Posted by: cherylyoung | June 2, 2010


Hiking in Glacier National Park is far more extensive

 and at higher elevation than in Revelstoke National Park.

 Glaciers cover much of the challenging terrain in the

 park, which is dominated by 10 peaks ranging from

 8,530 to 11,120 feet (2600 to 3390 m) in height.

 By comparison, the highest peak in Mount Revelstoke

 National Park, Mount Coursier (elevation 8,681 feet

/2646 m), is hard pressed to compete.

 Illecillewaet Glacier on the Great Glacier Trail

 (moderate; 6 miles/9.5 km return) has been a

 ‘must-see’ destination for over a century.

The trailhead is located behind the Illecillewaet

 campground on the east side of the Illecillewaet River.

 Cross the bridge next to the campground to reach the

 trailhead, which is located a short distance farther on

 the left.

Over a half-dozen other hiking routes lead through the

 park from the Illecillewaet campground, including the

 Avalanche Crest Trail (moderate; 5 miles/8 km return),

 which offers some of the most dramatic views in this

region of the park overlooking Rogers Pass. Icefields

 forever is the scenic byword here.

The Mount Sir Donald Trail (strenuous; 5 miles/8 km return)

 and the Perley Rock Trail (strenuous; 7 miles/11 km return)

 begin from the same trailhead but diverge after 1.5 miles

 (2.5 km).

The Sir Donald Trail brings hikers close to Vaux Glacier,

 while the Perley Rock Trail leads to the summit of Perley

 Rock from where hikers look out in awe at the crevassed

 expanse of the Illecillewaet Neve.

 Other trails in this area include the Asulkan Valley Trail

 (strenuous; 8 miles/13 km return), the Glacier Crest Trail

 (strenuous; 6 miles/9.5 km return), Meeting of the Waters

 Trail (easy; 1.2 miles/2 km return), and the Marion Lake

 Trail (easy; 2.7 miles/4.5 km return).

The Abbot Ridge Trail (strenuous; 6 miles/10 km return)

 is an extension of the Marion Lake Trail and provides

experienced hikers with some of the most challenging

 alpine trekking in the park short of donning crampons.

Glacier National Park is the acknowledged birthplace of

mountaineering in North America. In 1888, two British

mountaineers, Rev. William Spotswood Green and

 Rev. Henry Swanzy, completed the first recreational

 technical climbs in the Selkirks.

 Eleven years later, the services of Swiss guides were

 provided for guests at the Glacier House hotel in

 Rogers Pass.

 Those guides created the network of trails, providing

 access to local peaks, that has remained to this day.

Prior to the completion of the Trans-Canada Highway

 through Rogers Pass in 1962, climbers accessed Glacier

National Park by train.

 Tied to the railway as it was, mountaineering became an

 integral part of the history of the park, and continues

 to be a major attraction for backcountry recreationalists,

whose numbers have quadrupled in the past ten years.

Peaks of the Hermit Range, the Bonney and Bostock

 Groups, the Van Horne Range, Purity Range, Dawson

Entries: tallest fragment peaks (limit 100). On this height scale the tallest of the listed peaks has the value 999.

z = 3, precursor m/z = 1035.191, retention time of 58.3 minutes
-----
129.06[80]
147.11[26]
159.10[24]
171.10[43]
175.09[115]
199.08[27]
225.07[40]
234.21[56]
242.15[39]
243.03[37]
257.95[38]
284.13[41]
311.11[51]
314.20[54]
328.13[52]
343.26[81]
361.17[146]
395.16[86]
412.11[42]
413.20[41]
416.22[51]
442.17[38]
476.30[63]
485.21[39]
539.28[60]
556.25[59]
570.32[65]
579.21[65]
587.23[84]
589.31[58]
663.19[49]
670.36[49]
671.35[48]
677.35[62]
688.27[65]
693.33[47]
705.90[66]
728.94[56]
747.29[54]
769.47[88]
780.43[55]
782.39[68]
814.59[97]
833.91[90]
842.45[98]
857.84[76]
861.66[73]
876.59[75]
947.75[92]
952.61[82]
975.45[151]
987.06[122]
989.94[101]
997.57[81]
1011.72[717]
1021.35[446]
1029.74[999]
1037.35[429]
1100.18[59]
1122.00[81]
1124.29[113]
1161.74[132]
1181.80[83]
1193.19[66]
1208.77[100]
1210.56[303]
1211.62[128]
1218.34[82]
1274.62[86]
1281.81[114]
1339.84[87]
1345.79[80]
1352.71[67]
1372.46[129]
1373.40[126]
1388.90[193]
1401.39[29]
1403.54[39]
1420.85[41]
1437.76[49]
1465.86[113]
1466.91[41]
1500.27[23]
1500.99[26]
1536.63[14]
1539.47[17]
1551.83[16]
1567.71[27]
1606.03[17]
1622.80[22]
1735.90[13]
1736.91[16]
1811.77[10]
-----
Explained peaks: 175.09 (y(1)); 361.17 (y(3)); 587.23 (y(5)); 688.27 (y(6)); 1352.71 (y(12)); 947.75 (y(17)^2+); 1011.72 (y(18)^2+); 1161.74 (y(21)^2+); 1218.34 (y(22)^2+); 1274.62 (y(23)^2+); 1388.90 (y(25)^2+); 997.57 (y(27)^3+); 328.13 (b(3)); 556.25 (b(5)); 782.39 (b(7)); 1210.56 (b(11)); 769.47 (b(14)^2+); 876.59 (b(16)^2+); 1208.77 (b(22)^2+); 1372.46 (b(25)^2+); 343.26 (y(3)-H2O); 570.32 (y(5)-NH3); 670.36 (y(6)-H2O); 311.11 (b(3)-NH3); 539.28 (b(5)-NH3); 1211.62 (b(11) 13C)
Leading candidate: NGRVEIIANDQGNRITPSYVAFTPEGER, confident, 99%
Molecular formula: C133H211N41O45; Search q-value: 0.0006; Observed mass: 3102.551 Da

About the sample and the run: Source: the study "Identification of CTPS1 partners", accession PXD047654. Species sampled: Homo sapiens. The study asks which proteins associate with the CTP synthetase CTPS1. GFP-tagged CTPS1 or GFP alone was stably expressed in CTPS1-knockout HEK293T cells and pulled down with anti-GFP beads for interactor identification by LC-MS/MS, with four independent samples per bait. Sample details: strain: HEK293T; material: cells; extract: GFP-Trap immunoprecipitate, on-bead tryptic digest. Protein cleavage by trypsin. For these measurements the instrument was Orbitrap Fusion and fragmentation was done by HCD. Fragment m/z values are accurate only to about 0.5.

Range, and the especially challenging Sir Donald Range

 all lie wholly or in part within Glacier National Park.

Generally, entry into caves is not permitted. Cavers must

 apply to the Superintendent for entry into any cave.

 The Nakimu Caves lie between upper and lower Cougar

 Valley in the Selkirk Mountains, just west of Rogers Pass

 on the Trans-Canada Highway.

The Caves are reached by hiking three to four hours up

 and over a mountain pass from the highway, an

 elevation gain of over 800 metres.

 Visitors’ efforts will be rewarded by the unique

 experience of descending, by the light of headlamps, into

 the dark labyrinth of the caves.

 Numerous passageways and grottos, totalling 5.9km in

 length, contain intriguing natural features such as

soda straws, rock fluting and moon milk.

Short steep scrambles and uncertain footing are

 characteristic of the cave experience.

 Park visitors can access the caves by either joining a

 commercially led trip, or apply to the Park


The Loop Brook, Hemlock Grove, Abandoned Rails and

 Bear Falls trails located along the Trans Canada

 Highway section of Glacier National Park, are opened as

 early in the year as the snowpack allows.

 Delays in trail openings may occur when bears are

 present  in the area or when snow has caused damage

 to trail  structures.

 Generally these trails are open by mid-June and remain

 open until the autumn snowfall.

The Rogers Pass Centre is open year-round except for

 Christmas Day, and the month of November.

 The Centre is the only frontcountry facility open during

 the spring and winter, while the campgrounds, picnic

 areas and trails lie under a two metre blanket of snow.

Located near the summit of Rogers Pass, the Centre

 includes a theatre, an exhibit hall with railway models,

 natural history displays and wildlife specimens, and the

 Glacier Circle Bookstore.

The Parks Canada office in Revelstoke is open year-round

 from Monday to Friday, 8:30 till noon and 1 p.m.

 until 4:30.

 It is located in the Post Office building at 300 – 3rd Street

 West in Revelstoke.

For more information on Glacier National Park, contact

 Parks Canada’s office: (250) 837-7500, or visit the Rogers

 Pass Information Centre, located at the park’s west gate.

Nearby Regions & Towns

Rogers Pass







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